by Mitch Kokai
Senior Political Analyst, John Locke Foundation
All this money, celebrity power, and effort has drawn a lot of sudden scrutiny, but it raises the question: What do these parents think they are buying for their children?
As a professor, I like to think they are buying an education. We promise that if you give us four years, we’ll expose you to ideas and ways of thinking that will enrich the rest of your life.
Yet in these cases, that seems a stretch. Families with generational wealth and influential connections are virtually guaranteed that their children will have the success others have to work for.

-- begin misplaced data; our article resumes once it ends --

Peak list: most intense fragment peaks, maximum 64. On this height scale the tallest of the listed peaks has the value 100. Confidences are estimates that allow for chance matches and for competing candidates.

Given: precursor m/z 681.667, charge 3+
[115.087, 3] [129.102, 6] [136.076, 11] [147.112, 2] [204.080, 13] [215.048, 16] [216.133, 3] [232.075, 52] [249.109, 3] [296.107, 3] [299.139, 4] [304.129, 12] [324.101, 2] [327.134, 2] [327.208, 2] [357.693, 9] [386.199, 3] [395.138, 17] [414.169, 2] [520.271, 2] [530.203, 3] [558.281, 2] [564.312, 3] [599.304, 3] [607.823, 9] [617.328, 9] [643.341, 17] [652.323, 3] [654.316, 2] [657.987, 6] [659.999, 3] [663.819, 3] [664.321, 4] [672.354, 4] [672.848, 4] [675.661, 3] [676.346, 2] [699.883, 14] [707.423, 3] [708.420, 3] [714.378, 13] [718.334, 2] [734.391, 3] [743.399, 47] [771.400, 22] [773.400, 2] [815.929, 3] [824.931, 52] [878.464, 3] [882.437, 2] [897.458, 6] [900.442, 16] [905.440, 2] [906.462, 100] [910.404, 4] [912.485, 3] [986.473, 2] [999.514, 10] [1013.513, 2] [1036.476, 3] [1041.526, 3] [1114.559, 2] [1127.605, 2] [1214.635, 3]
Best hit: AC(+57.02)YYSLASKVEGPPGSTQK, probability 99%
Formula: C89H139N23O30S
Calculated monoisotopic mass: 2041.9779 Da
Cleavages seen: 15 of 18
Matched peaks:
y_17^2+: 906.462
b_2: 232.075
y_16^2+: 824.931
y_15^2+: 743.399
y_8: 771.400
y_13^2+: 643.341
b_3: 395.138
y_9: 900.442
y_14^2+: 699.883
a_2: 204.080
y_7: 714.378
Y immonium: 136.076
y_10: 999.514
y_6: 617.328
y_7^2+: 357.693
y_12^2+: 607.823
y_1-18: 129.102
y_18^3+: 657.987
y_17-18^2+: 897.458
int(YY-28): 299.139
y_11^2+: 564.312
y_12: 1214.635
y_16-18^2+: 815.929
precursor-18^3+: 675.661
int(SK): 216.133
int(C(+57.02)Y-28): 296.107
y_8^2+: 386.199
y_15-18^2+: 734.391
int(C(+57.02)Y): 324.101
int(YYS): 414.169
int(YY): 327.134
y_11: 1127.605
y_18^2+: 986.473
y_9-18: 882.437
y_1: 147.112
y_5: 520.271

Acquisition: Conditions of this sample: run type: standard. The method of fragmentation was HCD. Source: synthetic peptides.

Even families who play entirely by the rules of the college admissions game are looking for prestige that money supposedly can’t buy. An education might be nice, but they want a credential, a line in a bio that enhances their children’s capacity to accomplish something on their own. This despite the irony of needing their parents’ help. …
… It’s ironic as well in the Loughlin/Huffman scandal, and in the countless undiscovered instances of parents cutting corners on behalf of their children, because cheating undermines the very prestige these parents are trying to buy. The University of Southern California and Georgetown, two schools at the heart of the scandal, have taken criticism for what many see as academic corruption. And Kushner’s high-profile Harvard entrance calls into question the academic prestige of a degree even from there.